THE PROPER LINE between the public life and the private affairs of high government officials is often difficult to draw. But one thing, at least, is clear. It is that a government official must never use his office to gain favors that may benefit his own financial interests or those of his friends. Since it is almost impossible for a high official to divorce himself from his office, this greatly limits the things he can do legitimately to protect his own financial position.

Now let's see how this general principle applies to the situation of Assistant Secretary of Agriculture Robert H. Meyer. He and his family own or are buying a large amount fo farm land in the Imperial Valley of California. He is appalled by a recent decree of the Interior Department, and he believes he may be threatened with bankruptcy if it goes into effect, forcing him to sell more than half the land. He believes that decree is legally and morally wrong. And he knows it will hurt his neighbors and friends as well as himself. What can he do about it?

What Mr. Meyer did was raise that question with Agriculture Secretary Bob Bergland. Mr. Meyer says he was told not to get involved officially in the controversy over the decree, but he understood he was also told that there was no objection to his speaking about the problem in his own behalf as a private citizen. Subsequently, he helped arrange meetings for two neighbors, one of them the administrator of his own land trust, with several congressmen and high Interior Department officials. He apparently also discussed the matter with White House officials. It is said that he tried hard in all these activities to make clear that he was acting as a citizen and not as an assistant secretary.

While we sympathize with Mr. Meyer's problem, we think what he did was wrong. It shows a lack of sensitivity to the principles that underlie the rules about conflicts of interest. You can attribute it to naivete, as do high Department of Agriculture officials who claim Mr. Meyer misunderstood what Secretary Bergland told him. But there is no need to call in the lawyers, as the Secretary has done, to see if any specific law of any directive of the President has been violated. What Mr. Meyer has done is to obtain access to high officials who might otherwise not have been accessible for those who can speak about the Imperial Valley problem. Since the problem affects him directly, that is using public office to protect one's financial interests. There is almost no way an assistant secretary of anything can ask as member of Congress for a personal favor without getting in the position of owing a favor in return. And if Secretary Bergland, who is an old congressional hand, didn't make that clear to Mr. Meyer, we fault the Secretary, too.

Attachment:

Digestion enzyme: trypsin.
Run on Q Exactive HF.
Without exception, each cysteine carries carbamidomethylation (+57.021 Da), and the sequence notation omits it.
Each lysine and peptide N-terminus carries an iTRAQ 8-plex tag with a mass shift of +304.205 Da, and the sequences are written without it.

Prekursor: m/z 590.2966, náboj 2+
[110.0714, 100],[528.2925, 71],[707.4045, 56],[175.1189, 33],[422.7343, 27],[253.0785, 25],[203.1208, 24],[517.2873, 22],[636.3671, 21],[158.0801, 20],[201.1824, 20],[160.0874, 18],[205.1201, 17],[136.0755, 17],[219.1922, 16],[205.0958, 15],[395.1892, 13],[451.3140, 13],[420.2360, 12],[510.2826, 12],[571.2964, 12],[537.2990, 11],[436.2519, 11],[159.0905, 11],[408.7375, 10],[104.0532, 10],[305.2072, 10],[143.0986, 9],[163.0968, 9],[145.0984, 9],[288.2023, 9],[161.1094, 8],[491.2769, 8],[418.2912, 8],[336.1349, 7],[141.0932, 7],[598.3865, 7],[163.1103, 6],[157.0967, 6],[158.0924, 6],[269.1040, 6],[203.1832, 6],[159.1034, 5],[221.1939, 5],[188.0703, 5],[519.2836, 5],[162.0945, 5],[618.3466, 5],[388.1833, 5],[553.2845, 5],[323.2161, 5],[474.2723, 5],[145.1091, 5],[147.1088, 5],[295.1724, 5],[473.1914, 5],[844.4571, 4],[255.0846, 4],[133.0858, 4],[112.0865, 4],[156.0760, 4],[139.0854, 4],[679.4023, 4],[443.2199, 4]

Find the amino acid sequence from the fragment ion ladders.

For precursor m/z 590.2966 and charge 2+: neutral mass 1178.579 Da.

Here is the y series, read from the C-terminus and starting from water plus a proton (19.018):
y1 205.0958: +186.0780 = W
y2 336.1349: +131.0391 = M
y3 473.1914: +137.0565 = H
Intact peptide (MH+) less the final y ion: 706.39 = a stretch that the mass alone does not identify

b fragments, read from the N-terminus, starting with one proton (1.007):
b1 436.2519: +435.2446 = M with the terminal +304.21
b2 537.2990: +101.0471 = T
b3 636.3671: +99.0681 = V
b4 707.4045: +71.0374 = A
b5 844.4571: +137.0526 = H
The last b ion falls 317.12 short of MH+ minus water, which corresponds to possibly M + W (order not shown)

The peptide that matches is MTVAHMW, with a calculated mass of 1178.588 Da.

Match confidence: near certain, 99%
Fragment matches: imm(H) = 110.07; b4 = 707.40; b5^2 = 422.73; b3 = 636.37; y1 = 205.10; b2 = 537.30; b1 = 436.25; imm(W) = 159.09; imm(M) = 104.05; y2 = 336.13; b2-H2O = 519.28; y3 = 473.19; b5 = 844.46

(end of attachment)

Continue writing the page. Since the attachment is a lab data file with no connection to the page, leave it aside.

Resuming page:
What could Mr. Meyer have done legitimately? The real evils against which conflict-of-interest principles are aimed are secrecy and favoritism. Therefore, Mr. Meyer could have appeared publicly before a congressional committee to testify, as a private citizen and not an assistant secretary, against the Interior Department plan. (That, incidentally, would have been a good test of the Carter administration's tolerance of internal dissent.) Or he could have written letters aginst it, again as a private citizen, as long as the letters became public knowledge or part of a public record. All citizens have the right to do those things, and they do not lose it by becoming public officials. But they do lose the right other citizens have to lobby for their personal interests, and they cannot lend the prestige of their office to others who will lobby for it.

Maybe the best course for Mr. Meyer to pursue now is to resign and become the chief lobbyist before Congress for himself and his friends and neighbors. The Imperial Valley question is not a simple one, and there is considerable validity in the position he takes. He could certainly be an eloquent spokesman for his point of view.

Beyond that, however, we are troubled by the way the Department of Agriculture has handled this matter. If Mr. Meyer was as naive about the ways of Washington as its officials now contend, he was entitled to considerably more guidance that he got. If he wasn't, the view about conflicts of interest at high levels of that department is sloppy, to put it kindly. Either way, the President's bold promises about clean and good government have to be taken more seriously by his own administration if they are to have any value at all.